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4 Comments

Filed under A Bigger Circle, Rosemary's entries

4 responses to “The Wide Worlds of Prayer

  1. Here is where I jump in again. My view of ‘God’ was determined when I was about 11. It has worked for me all of my life and I can not only live with it, but can use it to commit my life to.
    1. God does not do anything to or for us.
    2, We are the God we seek.
    3. I am responsible for my own actions and have reason to feel badly or well about those decisions.
    4. When I pray, I ask for help with myself and my errors, whatever they may be. Although in times of stress, I have been known to ignore the first three .
    5. When I ask/think something negative, I only ask that God (my higher-self) respond in a helpful way. Showing me the errors in MY thinking/actions.
    6. If it turns out differently than I had (wanted/hoped) I eventually assume that it was supposed to be that way….and I must look to my own view of things to correct the errors.
    7. If it is about governments (either ours or others) I disregard all of the above and expect only greed and self aggrandizement to be the order of the day….or week…or etc.
    That’s it really.
    (Rosie, sometimes you are too cerebral for me.)
    Love
    Diana

  2. Karen Thorpe

    very thought provoking.

    my life is a prayer
    I pray without ceasing – in a manner of saying
    I pray in silence
    I pray in gratitude
    I pray in loving attention
    I pray in song
    I embody prayer in dance, yoga and movement
    I am the prayer and the prayed
    I pray in the garden
    I pray when I ‘m walking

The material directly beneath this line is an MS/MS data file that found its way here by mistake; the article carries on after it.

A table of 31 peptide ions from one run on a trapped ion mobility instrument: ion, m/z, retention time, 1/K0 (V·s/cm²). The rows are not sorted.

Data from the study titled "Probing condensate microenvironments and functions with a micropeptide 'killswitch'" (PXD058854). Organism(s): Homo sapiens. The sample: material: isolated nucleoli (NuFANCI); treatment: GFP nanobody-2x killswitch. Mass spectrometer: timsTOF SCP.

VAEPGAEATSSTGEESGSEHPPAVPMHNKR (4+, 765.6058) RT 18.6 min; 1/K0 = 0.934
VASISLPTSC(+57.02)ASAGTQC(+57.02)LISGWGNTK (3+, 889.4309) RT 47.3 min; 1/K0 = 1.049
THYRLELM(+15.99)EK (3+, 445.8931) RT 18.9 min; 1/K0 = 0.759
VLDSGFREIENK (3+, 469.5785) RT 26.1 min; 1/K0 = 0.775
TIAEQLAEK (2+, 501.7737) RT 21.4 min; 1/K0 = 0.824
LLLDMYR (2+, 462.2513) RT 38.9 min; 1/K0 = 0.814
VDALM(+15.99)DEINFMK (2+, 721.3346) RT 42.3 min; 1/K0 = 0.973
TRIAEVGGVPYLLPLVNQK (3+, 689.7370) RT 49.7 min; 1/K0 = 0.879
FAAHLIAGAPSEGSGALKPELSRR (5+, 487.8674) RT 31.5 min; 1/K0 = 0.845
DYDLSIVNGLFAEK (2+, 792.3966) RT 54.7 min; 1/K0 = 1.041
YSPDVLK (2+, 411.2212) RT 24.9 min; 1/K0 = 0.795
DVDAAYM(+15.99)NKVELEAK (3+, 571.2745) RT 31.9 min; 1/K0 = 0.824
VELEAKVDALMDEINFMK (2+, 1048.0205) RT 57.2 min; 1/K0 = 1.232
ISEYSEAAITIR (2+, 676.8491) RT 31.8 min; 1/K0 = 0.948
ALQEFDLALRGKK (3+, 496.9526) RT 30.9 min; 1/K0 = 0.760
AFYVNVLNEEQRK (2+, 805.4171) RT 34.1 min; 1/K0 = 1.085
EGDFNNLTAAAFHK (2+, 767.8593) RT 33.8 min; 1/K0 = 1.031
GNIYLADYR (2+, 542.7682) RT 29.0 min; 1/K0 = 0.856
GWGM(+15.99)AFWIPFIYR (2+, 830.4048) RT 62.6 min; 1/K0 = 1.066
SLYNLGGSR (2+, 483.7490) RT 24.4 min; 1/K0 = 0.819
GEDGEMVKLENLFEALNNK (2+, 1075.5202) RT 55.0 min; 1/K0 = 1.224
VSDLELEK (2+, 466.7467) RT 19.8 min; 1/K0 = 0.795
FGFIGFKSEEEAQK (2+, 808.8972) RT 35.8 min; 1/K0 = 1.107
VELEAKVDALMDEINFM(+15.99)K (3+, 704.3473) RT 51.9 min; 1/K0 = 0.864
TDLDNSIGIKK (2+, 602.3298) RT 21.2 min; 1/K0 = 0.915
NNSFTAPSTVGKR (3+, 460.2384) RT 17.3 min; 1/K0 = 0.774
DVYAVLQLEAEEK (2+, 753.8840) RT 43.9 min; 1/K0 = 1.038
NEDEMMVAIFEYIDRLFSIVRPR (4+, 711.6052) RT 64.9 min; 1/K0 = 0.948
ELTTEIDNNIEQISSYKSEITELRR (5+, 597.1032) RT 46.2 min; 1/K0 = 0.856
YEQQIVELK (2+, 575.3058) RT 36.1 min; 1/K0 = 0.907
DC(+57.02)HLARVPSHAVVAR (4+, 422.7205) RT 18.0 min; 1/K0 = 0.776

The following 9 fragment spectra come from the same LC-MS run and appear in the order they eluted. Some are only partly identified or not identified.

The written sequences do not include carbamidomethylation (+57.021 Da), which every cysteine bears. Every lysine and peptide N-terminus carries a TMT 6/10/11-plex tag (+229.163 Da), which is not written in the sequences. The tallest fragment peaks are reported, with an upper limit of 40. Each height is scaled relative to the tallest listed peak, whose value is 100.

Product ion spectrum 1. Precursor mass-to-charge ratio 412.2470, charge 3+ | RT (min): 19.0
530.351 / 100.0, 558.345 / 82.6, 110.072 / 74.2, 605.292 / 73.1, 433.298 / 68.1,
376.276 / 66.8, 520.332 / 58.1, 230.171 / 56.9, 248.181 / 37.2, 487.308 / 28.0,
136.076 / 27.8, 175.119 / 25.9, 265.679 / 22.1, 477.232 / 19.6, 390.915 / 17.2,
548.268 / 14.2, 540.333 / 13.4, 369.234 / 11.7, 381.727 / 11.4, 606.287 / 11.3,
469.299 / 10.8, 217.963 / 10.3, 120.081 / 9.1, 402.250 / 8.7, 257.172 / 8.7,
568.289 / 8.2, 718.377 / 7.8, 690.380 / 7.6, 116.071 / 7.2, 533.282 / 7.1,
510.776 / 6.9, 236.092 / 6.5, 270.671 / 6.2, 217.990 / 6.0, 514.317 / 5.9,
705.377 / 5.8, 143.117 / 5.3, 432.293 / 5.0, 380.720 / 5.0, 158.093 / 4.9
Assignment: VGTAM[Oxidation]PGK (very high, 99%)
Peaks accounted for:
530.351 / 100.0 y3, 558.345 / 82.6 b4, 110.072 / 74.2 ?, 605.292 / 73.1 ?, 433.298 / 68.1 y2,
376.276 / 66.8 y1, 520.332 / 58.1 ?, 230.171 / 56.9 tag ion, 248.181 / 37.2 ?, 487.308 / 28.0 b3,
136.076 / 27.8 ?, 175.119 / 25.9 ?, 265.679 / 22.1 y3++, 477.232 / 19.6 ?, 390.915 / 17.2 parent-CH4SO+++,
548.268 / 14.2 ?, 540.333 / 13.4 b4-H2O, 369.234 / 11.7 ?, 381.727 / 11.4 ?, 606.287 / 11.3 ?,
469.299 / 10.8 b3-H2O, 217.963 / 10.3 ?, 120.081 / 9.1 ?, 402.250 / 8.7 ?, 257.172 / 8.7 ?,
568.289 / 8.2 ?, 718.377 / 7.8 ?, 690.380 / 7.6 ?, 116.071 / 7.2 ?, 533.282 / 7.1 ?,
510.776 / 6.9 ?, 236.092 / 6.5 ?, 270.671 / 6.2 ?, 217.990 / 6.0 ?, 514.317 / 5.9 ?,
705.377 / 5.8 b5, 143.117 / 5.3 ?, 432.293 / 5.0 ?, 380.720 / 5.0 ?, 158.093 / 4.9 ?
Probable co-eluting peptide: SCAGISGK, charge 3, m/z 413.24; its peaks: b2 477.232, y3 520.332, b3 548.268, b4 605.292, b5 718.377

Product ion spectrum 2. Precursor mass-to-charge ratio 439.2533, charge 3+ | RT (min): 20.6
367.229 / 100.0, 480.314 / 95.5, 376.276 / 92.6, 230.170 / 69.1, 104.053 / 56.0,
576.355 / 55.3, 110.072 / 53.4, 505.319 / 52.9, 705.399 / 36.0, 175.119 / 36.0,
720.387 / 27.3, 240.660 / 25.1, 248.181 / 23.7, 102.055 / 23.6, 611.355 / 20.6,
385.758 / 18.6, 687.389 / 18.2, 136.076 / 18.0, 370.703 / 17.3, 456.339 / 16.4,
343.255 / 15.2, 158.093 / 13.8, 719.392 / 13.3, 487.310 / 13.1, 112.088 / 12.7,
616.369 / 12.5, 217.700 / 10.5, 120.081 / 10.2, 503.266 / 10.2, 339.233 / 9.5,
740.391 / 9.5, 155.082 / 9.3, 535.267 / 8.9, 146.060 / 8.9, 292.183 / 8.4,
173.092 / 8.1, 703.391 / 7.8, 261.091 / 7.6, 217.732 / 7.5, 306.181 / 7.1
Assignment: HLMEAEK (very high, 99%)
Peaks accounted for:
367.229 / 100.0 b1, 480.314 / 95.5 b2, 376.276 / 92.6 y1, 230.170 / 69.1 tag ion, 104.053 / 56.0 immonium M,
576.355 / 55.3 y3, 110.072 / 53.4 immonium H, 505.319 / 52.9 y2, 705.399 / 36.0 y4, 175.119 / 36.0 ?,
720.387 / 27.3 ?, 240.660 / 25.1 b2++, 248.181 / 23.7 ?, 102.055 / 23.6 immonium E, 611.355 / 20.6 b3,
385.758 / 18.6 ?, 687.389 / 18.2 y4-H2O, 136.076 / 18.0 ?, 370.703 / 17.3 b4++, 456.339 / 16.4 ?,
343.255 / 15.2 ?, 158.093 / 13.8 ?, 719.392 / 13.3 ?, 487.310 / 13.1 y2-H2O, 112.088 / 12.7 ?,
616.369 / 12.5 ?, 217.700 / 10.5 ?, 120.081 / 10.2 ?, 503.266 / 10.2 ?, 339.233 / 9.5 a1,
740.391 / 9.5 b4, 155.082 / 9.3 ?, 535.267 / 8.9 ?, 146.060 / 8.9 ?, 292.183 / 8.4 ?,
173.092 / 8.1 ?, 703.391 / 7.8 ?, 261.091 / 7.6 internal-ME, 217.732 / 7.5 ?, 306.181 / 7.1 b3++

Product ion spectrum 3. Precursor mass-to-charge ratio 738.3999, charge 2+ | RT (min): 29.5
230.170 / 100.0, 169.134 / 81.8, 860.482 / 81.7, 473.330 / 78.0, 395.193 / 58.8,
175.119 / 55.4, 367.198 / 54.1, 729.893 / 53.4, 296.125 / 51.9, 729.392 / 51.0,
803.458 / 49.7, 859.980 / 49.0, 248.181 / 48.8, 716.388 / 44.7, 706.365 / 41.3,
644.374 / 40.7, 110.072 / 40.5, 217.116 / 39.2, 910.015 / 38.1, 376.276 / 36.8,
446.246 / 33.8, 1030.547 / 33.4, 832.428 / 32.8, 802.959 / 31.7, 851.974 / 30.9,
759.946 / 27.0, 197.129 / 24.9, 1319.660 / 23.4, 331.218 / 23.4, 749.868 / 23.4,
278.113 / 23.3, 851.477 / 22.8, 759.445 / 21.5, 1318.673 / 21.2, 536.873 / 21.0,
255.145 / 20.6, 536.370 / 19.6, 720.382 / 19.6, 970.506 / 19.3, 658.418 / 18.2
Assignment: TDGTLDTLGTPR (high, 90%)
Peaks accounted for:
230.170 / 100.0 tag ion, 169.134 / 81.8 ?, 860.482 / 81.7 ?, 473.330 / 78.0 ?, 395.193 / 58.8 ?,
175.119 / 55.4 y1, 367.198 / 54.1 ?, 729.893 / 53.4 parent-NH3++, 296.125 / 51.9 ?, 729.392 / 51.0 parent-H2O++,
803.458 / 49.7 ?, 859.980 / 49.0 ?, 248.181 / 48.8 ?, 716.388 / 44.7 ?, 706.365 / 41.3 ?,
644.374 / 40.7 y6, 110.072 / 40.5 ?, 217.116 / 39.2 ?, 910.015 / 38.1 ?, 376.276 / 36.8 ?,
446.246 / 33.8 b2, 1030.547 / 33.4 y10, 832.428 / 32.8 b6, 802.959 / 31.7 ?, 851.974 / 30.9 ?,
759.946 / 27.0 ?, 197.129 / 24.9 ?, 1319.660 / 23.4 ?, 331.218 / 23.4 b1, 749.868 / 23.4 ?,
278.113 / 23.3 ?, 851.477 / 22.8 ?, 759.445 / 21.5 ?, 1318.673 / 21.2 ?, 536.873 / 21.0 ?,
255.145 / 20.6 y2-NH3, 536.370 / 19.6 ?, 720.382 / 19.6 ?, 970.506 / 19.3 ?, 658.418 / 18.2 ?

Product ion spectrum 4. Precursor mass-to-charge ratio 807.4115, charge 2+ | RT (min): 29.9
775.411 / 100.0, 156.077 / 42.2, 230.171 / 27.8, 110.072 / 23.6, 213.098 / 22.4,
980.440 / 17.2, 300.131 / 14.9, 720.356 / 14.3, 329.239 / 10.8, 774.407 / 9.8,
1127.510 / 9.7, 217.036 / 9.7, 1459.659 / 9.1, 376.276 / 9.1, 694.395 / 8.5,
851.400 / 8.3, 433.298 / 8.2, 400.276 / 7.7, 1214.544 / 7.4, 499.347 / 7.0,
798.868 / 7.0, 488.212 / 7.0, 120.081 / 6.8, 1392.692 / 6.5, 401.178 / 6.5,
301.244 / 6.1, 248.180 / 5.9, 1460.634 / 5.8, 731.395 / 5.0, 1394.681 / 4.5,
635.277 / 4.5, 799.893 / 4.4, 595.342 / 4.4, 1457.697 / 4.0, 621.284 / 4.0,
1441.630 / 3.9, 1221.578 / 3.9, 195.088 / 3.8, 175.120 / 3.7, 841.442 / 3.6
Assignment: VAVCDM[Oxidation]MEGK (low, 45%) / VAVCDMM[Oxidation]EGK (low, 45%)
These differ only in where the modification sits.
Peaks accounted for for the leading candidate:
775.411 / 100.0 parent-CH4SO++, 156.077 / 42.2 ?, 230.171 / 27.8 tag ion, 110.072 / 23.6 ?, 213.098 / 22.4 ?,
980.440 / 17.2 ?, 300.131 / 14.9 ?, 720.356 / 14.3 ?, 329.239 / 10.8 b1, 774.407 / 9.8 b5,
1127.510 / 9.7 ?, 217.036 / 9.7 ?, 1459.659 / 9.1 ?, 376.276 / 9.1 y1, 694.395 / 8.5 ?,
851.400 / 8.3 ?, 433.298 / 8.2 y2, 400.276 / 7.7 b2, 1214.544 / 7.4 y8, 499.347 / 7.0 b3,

I truly enjoy prayer
    I rest in prayer
    I pray with the ritual, communal, heart felt prayers of the faithful in every faith
    I pray in the footsteps of the saints who have gone before us and shown us the Way.
    I pray with my creative energy
    I pray with my sexual energy
    I pray from my heart, mind and soul
    I pray with tears of joy and sorrow for this dear world
    I pray with deep longinng for a real connection to the cloud of unknowing which is the divne
    I pray when I eat, I pray when I lie down and when I rise up
    I pray for those I love and for those I do not
    I pray for stranger and friend alike for we are all one as the Creator is One
    My heart burns with prayer like the disciples on the road to Emmaeus who were walking with Jesus but didn’t know who he was.
    I pray from my fear, loneliness, confusion, despair and dread.
    I pray for this dear planet and what we are doing to it.
    I am a seed in the rich, dark soil of prayer.
    I pray because I am prayer.
    Be still and know that I am God
    Be still and know that I AM
    Be still and know
    Be still
    Be,

  3. What gifts both your article and the responses are!
    As one who remains a novice in this discipline, I think prayer to be the exercise of making room for God in the lives of those around me, not excluding mine. Sometimes prayer is an in-filling of peace as immediate as my next breath, other times a wrestling that drains me of all the strength I have.
    Like all things sacred, it is fundamentally communal and prophetic. It is the ‘not my will but yours be done’ struggle and exchange, the inspiration for our being lead where we’d otherwise not go.

  4. Barbara

    Thank you for your always thought provoking blogs.
    I feel especially grateful for this article, as you articulate beautifully in particular areas, much of what I am unable to.
    Diana (attitude) and Karen( prayer without ceasing _conscious or not); I am of like mind with you both.
    Thank you for fleshing out in succinct and lovely ways, my own feelings about prayer and our creator/God/higher self.